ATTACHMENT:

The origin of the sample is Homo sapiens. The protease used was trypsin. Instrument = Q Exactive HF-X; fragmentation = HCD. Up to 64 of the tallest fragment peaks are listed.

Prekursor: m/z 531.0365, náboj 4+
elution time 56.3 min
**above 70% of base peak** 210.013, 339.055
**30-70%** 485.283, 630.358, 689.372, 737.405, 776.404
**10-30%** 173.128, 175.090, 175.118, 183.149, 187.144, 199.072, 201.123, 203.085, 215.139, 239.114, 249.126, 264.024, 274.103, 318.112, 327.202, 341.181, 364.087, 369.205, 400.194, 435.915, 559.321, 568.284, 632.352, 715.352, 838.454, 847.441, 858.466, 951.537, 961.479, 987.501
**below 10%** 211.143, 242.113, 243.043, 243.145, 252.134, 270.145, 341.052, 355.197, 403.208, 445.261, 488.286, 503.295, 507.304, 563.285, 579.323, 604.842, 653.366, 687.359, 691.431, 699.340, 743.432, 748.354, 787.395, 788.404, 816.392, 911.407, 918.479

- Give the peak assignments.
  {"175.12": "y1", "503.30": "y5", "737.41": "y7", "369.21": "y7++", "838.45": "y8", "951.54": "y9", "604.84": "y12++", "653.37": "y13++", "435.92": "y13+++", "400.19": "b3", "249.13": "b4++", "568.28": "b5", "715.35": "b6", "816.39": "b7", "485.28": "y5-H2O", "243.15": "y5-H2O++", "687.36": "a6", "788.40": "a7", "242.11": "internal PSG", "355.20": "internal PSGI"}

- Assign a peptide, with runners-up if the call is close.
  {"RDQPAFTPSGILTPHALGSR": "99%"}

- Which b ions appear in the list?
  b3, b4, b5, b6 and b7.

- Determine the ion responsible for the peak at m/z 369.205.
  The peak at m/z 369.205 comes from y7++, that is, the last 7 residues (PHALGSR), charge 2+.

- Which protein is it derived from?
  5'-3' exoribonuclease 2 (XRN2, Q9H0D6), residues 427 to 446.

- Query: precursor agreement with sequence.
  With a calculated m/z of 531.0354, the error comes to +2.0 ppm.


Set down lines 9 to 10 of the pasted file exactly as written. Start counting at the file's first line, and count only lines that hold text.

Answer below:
  {"175.12": "y1", "503.30": "y5", "737.41": "y7", "369.21": "y7++", "838.45": "y8", "951.54": "y9", "604.84": "y12++", "653.37": "y13++", "435.92": "y13+++", "400.19": "b3", "249.13": "b4++", "568.28": "b5", "715.35": "b6", "816.39": "b7", "485.28": "y5-H2O", "243.15": "y5-H2O++", "687.36": "a6", "788.40": "a7", "242.11": "internal PSG", "355.20": "internal PSGI"}

- Assign a peptide, with runners-up if the call is close.